One of the joys of my being an author/illustrator is being lucky enough to run workshops encouraging others to have confidence in their ideas, and write and draw them. Workshops could be anywhere …
Four years ago I was invited to take part in the Beijing Bookworm Festival. I ran workshops in various international school and bookshop venues, but the highlight for me was working with Migrant Workers’ Children at a school on the outskirts of Beijing. Along with other authors from different parts of the world, we travelled for hours – the driver got lost– by minibus along rutted roads through thick fog to reach the school and a fantastic welcome. We each used stories from our own countries as starting points. My story was about the Queen of England and her various crowns:
Did the Queen really have a special bath-time crown? The children were intrigued by the story, and loved wearing some of the crowns and tiaras I’d just happened to bring along with me with me! My young interpreter Bill wore his tiara with style. Many young Chinese seem to think it’s cool to have an English name by the way, often choosing English names popular in the 1950s. Afterwards the children drew their own brilliant stories, using comic strip formats. As well as drawing and writing, they tried to teach me a few Chinese words, and thought it hilarious when I got the intonation wrong.
Last year I travelled round the Isle of Lewis in the Outer Hebrides visiting different schools, encouraging children to make picture maps. At my first visit, on the island’s west coast, all seven of the school’s pupils had coughs and colds, so we ended up making a Book of Germs.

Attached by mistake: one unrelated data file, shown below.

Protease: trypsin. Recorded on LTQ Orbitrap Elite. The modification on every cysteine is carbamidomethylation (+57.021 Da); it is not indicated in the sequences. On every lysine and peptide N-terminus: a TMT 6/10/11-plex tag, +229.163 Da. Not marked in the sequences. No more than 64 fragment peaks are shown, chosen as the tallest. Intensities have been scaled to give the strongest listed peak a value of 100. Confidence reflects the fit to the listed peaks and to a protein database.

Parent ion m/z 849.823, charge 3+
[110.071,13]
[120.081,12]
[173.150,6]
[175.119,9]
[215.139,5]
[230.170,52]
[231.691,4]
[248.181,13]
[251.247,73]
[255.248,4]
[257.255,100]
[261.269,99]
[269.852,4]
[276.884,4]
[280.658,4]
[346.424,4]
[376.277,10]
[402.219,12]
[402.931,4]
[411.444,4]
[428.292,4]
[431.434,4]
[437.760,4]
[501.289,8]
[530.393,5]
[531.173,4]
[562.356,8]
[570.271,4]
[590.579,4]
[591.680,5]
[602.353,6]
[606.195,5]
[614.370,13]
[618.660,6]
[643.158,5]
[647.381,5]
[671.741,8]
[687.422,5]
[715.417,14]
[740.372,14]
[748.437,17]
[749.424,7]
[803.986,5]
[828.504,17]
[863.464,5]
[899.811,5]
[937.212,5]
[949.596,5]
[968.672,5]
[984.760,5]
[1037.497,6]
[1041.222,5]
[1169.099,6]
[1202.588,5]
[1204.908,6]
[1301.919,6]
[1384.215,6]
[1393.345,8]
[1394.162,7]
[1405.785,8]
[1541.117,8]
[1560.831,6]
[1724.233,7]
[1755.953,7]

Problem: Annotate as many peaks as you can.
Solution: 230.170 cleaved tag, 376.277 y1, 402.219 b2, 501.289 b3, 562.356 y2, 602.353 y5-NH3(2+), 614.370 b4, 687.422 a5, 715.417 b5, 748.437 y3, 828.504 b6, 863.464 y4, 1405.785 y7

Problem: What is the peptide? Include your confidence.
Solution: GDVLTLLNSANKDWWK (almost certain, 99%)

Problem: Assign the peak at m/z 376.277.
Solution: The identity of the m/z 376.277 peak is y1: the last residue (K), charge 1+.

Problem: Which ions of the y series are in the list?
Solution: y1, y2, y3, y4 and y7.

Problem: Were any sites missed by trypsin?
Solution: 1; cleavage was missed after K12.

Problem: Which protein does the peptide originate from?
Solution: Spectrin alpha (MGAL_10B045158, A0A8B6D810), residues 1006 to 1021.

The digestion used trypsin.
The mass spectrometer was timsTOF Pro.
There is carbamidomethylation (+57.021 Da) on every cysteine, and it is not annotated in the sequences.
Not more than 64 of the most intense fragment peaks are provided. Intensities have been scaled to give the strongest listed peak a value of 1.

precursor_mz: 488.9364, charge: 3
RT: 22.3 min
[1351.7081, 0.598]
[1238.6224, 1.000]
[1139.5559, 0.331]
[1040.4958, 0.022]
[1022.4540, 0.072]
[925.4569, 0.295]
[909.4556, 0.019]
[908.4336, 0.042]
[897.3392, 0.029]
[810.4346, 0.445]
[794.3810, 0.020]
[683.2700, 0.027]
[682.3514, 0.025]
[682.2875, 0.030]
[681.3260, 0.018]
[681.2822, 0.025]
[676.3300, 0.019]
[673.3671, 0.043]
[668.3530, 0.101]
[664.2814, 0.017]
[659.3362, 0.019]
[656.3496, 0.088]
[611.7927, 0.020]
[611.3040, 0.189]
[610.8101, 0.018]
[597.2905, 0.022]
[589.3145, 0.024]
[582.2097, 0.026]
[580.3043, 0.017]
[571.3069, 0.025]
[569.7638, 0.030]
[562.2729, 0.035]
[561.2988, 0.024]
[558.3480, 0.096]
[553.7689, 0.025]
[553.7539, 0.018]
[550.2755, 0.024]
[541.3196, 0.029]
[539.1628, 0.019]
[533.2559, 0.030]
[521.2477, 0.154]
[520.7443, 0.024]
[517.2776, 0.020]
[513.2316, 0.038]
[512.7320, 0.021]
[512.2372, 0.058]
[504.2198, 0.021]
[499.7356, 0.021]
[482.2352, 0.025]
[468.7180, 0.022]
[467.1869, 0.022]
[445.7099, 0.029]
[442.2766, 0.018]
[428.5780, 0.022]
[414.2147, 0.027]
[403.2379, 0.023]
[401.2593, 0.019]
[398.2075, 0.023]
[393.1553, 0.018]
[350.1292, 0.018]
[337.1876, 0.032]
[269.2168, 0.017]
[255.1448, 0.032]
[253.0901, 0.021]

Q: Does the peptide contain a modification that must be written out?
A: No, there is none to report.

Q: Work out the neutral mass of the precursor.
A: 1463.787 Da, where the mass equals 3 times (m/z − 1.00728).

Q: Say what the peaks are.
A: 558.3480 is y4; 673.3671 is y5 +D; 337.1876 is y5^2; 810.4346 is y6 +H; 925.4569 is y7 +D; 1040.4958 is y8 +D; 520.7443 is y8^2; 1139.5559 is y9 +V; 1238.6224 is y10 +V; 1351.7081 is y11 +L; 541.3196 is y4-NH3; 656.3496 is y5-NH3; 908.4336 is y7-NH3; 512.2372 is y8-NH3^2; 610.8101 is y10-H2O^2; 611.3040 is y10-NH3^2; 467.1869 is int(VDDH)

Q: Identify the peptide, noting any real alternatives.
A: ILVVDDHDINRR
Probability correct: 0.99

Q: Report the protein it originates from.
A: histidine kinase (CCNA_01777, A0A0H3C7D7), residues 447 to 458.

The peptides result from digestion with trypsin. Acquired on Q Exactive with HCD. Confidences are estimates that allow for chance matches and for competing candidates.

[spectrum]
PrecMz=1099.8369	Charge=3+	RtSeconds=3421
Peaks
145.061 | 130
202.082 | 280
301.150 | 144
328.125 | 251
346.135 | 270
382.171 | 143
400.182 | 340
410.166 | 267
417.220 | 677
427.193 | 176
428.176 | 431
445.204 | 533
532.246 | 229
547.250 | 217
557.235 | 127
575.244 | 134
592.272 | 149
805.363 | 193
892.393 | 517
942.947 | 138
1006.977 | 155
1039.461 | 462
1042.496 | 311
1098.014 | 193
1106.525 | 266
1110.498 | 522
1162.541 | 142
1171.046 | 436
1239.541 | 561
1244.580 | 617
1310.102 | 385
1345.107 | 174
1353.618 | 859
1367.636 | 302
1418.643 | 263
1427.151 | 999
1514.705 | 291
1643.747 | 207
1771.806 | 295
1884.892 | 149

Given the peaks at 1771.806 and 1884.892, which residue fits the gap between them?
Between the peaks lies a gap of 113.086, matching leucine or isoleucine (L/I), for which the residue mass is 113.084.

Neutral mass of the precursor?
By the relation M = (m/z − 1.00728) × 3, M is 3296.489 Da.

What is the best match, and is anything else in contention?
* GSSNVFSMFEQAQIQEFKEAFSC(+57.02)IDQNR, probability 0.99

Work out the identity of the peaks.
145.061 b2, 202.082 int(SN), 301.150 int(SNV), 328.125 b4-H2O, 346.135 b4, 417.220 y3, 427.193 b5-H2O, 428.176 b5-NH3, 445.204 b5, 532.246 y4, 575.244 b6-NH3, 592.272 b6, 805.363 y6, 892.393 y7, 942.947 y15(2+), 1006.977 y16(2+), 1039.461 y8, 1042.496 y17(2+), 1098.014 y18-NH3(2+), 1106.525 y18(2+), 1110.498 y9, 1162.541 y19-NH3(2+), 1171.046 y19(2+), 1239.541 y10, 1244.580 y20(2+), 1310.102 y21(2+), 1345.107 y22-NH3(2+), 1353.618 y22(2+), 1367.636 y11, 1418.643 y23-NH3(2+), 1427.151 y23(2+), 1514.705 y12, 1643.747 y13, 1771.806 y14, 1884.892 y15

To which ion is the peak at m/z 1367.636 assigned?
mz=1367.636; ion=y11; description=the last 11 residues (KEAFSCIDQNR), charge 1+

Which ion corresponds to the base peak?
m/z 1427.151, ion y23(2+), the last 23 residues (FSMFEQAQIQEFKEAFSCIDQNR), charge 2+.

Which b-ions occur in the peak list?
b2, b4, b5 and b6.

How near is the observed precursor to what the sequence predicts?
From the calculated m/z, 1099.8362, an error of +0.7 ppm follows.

More recently I’ve hatched dinosaur eggs (with the help of children, paper, glue and scissors) in Newcastle’s Seven Stories Book Centre, and at the Guardian Big Draw in London, which I’ve been involved in for several years.
Some members of the Orchestra of the Enlightenment kindly improvised special dinosaur hatching music for this!
A month ago I encouraged piracy and treasure map making with children at Kendal’s Lakes International Comic Art Festival. Tomorrow I’ll be at the Guardian’s Reading for Pleasure conference, encouraging primary school teachers and librarians to develop their creativity (and have fun!) at another workshop. It’s very, very rewarding seeing stories brought to life by people of all ages and abilities!
Read more from Sally Kindberg on her blog.